Experience is a brutal teacher. But you learn, my God, do you learn.

-C.S. Lewis



Stream In January

Stream In January

Saturday, October 3, 2009

Varroa Mites

This morning I received a disturbing email from our county extension agent concerning varroa mites. One of the largest beekeepers in my county (Jackson) has reported losing several hives to varroa. She further stated that in speaking with Dr. David Tarpy, researcher at NC State University, he is verifying that, in pockets of NC, Apistan and Checkmite are no longer effective against mites as they have become resistant to the 2 chemicals contained in these products. For several years Dr. Tarpy has been suggesting alterate control measures for mites:



http://www.cals.ncsu.edu/entomology/apiculture/PDF%20files/2.03.pdf



Unfortunately, varroa mites have become something we are all having to deal with. My mite levels have been low this season and I feel comfortable, right now, using the powdered sugar shake as treatment. I have several fellow beekeepers who are using Api Life Var with good success. Looking to the spring season, my plans are to have 2 TopBar hives with Russian stock. As stated in the paper, Russians are showing good resistance to varroa. I had also heard this from another source at a meeting I attended last week.


Unfortunately, I also learned yesterday, of another beekeeper in the area who had lost 7 hives to CCD. I dislike passing along bad news, but that's the reality of beekeeping right now. I wish we could all put our heads in the sand and it would go away, but unfortunately that's not going to happen. Hopefully, if we're diligent in caring for our bees in a more natural manner, we may begin to reverse the damage that's been done through the use, or misuse, of chemicals in the past.


6 comments:

PhilipH said...

This must be so worrying for you and all other 'beeks' ... this v.mite pest seems to be spreading far and wide.

I really hope you keep clear of them as much as possible Lynn.

Kind regards, Phil

Kat said...

Really sorry to hear your bad news. I cannot imagine after all the work of beekeeping that you lose hives. I sure hope that it turns out alright for you and your bees!

vicree said...

This is not good news! However, I am happy for you that your girls have, so far, been only minimally affected by the dratted pests. The sugar shake sounds like a good choice of treatment. Don't we wish that at times like these we could wave a Magic Wand and make all the mites go far, far away!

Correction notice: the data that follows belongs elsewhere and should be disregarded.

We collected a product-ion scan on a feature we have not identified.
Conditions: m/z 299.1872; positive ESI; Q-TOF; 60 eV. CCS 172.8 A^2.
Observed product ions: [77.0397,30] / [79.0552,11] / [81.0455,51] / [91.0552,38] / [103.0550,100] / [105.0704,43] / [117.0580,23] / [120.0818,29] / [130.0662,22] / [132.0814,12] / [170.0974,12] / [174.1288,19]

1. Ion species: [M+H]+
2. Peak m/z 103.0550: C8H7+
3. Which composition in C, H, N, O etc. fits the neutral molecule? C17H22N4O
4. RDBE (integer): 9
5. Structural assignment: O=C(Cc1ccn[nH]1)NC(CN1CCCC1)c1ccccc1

Mark's Bee-Haven said...

Greetings Lynn! Thanks for the post. I'm not hearing much around here about varroa mites, but I don't get the chance to talk to that many beeks in my county. I appreciate you sending along the news and I'll schedule another sugar shake when I open the hive, probably in a couple of weeks. How's everything else going?

Cliff W said...

Thanks for the link. What are the other characteristics of the Russian strain? Will you also persevere with your current strain of bee? I wonder what research has been done on combining the genetics of the Russian (with its varroa resistance) with other strains.

Lynn said...

Hello everyone. I'm still feeling pretty good about my hives for the winter. They look much stronger than last year at this time.

Cliff, I will continue with my current strain of bees. I hope with the lack of chemicals on these hives, they will develop some hygienic behavior, if they haven't already. Strong colonies should be able to tolerate some mites to be able to build resistance. I know my 2nd year hive has never had any chemical treatment because the original nuc from an organic beekeeper. Not sure about the second, but it was the one that showed almost zero mite count and will also be treated as naturally as possible.

I don't know much about the Russians, yet, but my friend who has 50 hives is having very good success with them. I will get my nucs from her in the spring. There was an article in Bee Culture, that I hope to get to read at a meeting on Thursday, that basically said Russians were blowing other bees out of the water in resistance to varroa with organic treatments. (I was at another meeting and didn't get a chance to read the whole article.)

Also just received The Barefoot Beekeeper. Since I'm very much the hand's off beekeeper, TopBar seems the logical choice for me. So much to learn and do this winter.